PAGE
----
The prophetic voices in the Old Testament are really what speak to me. Without them Israel’s religion becomes stale, condemnatory, and legalistic. The Prophets are the critical voice that sees not just the words that God uses to communicate to us but His Spirit propelling those words. They see that God is not in the storm, He’s in the whisper of the wind.
But when God speaks to us through human vocabulary (as He must) we are tempted to dominate His words. If I can only memorize these words! If we can only interpret these commandments into practical laws! If we can only find all the answers we can forget about the questions! I know in my spiritual life I always seize upon an answer. It feels much surer, more secure than having to walk the path of spirituality, which as Richard Rohr says is about asking the right questions and not about finding the right answers.
This need to control God, to have the answers, to seize upon God’s words is the tendency found in the Old Testament. It’s legalism. The prophets speak against it. They’re always telling Israel to stop worrying about punching their spiritual timecard and start caring with the heart of God, to stop interpreting the Law and to live it, to stop rending their garments in penance and start rending their hearts.
The legalism of Israel’s faith, to me, seems to come to culmination with the 1st century Pharisees. Isn’t it funny that that’s when the incarnation occurs and Christ appears? The culmination of the Letter of the Law and the culmination of the Spirit of the Law appear in history at the same time.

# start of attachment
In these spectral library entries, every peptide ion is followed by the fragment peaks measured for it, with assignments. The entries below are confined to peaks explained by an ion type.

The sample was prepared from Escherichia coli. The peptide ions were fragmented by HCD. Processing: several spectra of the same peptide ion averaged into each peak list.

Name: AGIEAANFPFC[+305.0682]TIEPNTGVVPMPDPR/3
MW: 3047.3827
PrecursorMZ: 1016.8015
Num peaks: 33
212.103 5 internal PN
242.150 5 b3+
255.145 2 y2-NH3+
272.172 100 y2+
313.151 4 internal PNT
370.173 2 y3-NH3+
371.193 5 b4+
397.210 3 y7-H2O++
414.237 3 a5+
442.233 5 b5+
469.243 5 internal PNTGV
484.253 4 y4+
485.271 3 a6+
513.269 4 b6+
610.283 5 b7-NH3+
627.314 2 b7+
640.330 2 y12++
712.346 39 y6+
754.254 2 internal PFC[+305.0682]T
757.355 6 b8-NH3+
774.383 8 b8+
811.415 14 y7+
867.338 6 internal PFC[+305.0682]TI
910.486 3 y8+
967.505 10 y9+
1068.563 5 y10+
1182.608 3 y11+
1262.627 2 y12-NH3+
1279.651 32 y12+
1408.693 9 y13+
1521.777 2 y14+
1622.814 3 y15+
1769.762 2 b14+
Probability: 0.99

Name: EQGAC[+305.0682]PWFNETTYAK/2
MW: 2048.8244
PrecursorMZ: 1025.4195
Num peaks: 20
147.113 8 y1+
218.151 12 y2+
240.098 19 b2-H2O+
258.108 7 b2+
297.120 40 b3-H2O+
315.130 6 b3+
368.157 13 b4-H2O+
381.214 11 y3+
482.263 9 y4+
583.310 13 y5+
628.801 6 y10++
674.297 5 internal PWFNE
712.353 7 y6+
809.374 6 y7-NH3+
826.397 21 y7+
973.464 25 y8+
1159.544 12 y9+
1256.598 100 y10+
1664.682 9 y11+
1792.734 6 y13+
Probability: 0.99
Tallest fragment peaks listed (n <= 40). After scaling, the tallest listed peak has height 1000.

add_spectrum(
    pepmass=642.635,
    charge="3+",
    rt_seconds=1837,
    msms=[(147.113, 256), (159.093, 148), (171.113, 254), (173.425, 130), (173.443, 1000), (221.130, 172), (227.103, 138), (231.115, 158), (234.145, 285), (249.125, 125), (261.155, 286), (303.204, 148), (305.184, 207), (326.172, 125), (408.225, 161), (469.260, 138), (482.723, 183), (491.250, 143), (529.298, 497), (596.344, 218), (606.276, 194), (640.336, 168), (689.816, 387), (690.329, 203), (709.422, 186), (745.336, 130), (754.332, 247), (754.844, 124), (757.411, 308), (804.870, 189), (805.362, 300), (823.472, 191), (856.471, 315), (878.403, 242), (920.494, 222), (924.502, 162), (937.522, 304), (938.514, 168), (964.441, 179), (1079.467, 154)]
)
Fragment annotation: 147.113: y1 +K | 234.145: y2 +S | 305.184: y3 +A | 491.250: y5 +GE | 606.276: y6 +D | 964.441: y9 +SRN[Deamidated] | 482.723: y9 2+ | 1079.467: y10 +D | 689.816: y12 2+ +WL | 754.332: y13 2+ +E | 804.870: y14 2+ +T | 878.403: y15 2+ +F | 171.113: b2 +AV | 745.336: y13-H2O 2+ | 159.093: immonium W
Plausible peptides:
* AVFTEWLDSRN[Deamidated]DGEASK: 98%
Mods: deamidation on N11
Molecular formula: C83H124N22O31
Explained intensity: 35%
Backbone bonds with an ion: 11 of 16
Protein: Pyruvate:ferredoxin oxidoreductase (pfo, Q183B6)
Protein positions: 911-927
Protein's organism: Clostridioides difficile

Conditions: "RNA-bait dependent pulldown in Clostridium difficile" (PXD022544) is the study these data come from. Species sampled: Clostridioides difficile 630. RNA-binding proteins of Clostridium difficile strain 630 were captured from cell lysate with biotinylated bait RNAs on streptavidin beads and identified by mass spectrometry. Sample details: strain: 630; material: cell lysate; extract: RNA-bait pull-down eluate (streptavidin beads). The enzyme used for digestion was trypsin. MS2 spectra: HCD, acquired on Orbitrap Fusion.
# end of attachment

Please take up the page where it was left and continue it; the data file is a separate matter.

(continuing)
Yet Christ has come and Christians – of every branch – are still legalistic. That’s exactly the type of Christian I tend to be, though at least now I’m fairly conscious of it. But it’s just so attractive! It’s nice to have all the answers, to know the rules. It makes existence and the spiritual life seem ordered and understandable and far less mysterious, at least to me. A black and white worldview is so seductive. Who has time to wrestle with the gray?
|Photo by Rick Holliday – rickholliday.wordpress.com|
I became Catholic and joined a tradition that understands that it’s not about legalism yet has spent its whole existence developing answers. But I realize even our rules and knowledge today aren’t the end-all. It’s not enough to observe Lenten fasting or abstinence. It’s not enough to do penance. It’s about how you are meeting God, how you are growing in consciousness of the Divine Reality, and how you are being transformed. It’s not about the Letter of the Law; it’s about the Spirit of it.
All Christians struggle with legalism but Catholics do especially. We have to hold only lightly our rules, our dogma, our standards for what constitutes right or wrong belief or action. And we have to do this not because the rules are wrong (Christ was clear about never rewriting the Law) but because they are tools. They are signposts pointing toward paradise and not paradise itself. There’s a natural attachment of the ego with the Law, and it’s something we have to break.
I always think of a wonderful story from the Buddhist tradition that my philosophy adviser once related to me:
Two Buddhist monks were walking alongside a road. As they reached a bend in the road they came upon a poor, crippled woman crawling on the ground and trying to reach the other side. Buddhist monks, of course, are strictly forbidden from having any physical contact with women. But upon seeing the woman, the first monk picked her up, gingerly carried her across the road, and set her down on the other side. The two monks continued on their way and it wasn’t long before the second monk said, with no small amount of exasperation, “What have you done?! Don’t you know we’re not allowed to have contact with women?” The first monk stopped, turned to the second with a curious look on his face, and said in reply, “I left that woman back there by the side of the road. Are you still carrying her?”
Hearing this story made me realize which monk I was at the time and which one we’re all called to be. The Letter of the Law is binding. The Spirit is always freeing.
I’d love a comment, especially offering your own perspective.